Foaming a detergent sclerosing agent changes the biological activity of the drug. While most would consider foaming a sclerosant to be an “off-label” use of an approved sclerosant, the drug in its foam form could be considered by regulatory agencies as unapproved. Of more practical importance is that a foamed sclerosant is much more potent than in liquid form, requiring less volume and concentration than in liquid form to successfully achieve vein sclerosis [11–13].
Side effects and complications of foam injection include sequestered coagulum, hyperpigmentation, telangiectatic matting, headache, visual disturbances, chest discomfort, and changes in neurologic or mental status .
11.4.1 Methods of Foam Production
Foam is produced by agitating a gas with a liquid detergent sclerosing agent, most commonly via a straight connector (Fig. 11.4) or three-way tap (Fig. 11.5), between two syringes containing the ratio of four parts gas to one part liquid, described by Tessari in 2000 . Twenty to forty agitation cycles will produce durable microbubble foam.
Example of a straight connector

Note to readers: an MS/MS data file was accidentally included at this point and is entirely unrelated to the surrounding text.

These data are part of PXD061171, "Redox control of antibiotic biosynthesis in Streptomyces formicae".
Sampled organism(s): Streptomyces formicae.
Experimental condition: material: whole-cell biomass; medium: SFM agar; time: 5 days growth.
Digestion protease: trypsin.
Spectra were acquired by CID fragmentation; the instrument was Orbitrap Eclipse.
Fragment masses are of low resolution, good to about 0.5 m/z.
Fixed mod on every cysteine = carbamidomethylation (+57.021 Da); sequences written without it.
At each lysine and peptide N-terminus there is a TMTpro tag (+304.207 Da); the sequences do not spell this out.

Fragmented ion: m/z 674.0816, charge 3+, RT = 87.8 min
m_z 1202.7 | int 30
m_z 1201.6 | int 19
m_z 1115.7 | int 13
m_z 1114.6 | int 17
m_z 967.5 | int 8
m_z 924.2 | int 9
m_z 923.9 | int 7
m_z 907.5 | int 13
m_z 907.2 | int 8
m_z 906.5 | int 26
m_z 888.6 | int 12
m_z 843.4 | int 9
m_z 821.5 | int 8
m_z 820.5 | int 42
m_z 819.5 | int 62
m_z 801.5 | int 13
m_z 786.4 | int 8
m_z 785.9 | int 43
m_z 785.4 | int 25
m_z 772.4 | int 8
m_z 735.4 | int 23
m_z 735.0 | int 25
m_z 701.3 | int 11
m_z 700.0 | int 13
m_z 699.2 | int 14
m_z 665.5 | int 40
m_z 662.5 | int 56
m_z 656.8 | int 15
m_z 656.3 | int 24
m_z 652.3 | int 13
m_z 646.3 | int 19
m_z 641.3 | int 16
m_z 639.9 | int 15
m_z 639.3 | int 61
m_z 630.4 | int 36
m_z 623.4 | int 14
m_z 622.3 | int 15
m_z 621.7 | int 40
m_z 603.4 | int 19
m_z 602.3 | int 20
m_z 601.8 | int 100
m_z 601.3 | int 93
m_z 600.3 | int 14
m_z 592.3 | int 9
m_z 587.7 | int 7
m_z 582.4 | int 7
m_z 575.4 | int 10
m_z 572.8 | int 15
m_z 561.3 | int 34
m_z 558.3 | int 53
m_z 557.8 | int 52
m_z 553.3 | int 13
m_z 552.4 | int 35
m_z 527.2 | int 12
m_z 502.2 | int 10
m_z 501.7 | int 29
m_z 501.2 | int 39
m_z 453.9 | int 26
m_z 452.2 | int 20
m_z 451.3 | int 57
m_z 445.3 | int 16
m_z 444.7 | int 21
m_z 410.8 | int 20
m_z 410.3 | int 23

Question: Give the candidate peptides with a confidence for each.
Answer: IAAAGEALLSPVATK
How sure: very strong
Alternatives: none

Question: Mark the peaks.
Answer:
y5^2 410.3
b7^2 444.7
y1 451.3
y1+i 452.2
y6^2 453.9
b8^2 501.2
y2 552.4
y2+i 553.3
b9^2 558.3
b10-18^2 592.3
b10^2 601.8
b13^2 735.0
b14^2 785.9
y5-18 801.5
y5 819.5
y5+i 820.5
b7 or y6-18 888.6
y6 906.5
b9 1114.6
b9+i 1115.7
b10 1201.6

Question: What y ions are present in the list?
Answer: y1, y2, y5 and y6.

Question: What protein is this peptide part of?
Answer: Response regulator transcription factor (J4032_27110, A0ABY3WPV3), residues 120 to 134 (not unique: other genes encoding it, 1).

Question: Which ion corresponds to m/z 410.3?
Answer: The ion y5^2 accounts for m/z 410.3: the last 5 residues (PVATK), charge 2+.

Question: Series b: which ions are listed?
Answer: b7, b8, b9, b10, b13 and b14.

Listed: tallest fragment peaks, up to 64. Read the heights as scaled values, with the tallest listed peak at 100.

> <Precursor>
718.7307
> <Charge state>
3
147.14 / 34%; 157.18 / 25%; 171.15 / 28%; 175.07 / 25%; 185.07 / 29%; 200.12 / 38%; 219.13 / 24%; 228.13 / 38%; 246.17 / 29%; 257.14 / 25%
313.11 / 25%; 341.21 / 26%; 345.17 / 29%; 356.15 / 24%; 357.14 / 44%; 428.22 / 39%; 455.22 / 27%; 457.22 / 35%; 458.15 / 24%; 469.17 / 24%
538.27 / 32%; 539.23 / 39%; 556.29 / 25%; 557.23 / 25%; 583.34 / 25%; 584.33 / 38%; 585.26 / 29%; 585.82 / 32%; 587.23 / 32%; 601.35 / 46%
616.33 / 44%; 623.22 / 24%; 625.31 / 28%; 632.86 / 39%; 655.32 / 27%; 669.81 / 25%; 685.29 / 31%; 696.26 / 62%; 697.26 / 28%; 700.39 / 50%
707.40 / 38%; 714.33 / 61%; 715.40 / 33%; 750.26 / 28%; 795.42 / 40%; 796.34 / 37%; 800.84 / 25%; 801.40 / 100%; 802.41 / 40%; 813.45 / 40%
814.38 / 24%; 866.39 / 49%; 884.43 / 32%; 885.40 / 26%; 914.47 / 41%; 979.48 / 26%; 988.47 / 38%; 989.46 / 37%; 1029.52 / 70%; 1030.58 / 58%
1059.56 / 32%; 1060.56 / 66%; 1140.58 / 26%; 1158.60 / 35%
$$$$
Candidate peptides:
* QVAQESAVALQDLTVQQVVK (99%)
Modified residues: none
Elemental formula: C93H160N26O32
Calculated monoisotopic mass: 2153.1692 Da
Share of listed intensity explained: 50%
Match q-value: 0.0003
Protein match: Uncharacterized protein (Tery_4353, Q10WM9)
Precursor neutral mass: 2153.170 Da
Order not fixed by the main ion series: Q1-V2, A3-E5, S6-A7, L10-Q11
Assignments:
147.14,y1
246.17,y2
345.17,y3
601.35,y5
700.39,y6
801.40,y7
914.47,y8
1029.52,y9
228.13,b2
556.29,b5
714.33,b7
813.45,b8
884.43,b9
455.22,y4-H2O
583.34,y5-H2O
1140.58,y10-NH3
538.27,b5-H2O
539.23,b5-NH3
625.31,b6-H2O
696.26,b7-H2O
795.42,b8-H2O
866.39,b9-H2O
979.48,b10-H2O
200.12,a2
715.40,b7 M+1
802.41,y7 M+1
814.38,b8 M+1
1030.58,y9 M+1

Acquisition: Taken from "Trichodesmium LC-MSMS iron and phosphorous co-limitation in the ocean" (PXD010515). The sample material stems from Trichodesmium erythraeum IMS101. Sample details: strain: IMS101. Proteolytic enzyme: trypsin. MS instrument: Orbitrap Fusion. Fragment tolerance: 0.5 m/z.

Example of a three-way tap
Foam produced for injection should be durable enough to allow adequate time for injection of the microbubbles but should also break down quickly once injected to reduce the effects of gas embolization. Sterile or room air has been most commonly employed, but a more biocompatible gas such as carbon dioxide (CO2) or a gas combining carbon dioxide and oxygen (O2) may lead to fewer side effects due to greater solubility and less in vivo stability than air (limited gas embolization) [16–18].
The detergents used to create foam for sclerosis are sodium morrhuate, ethanolamine oleate, sodium tetradecyl sulfate (STS), and polidocanol, though most phlebologists utilize either polidocanol or STS. Foam can be prepared in various concentrations to treat small or large veins and can be instilled via indwelling catheter or by direct needle puncture [18, 19].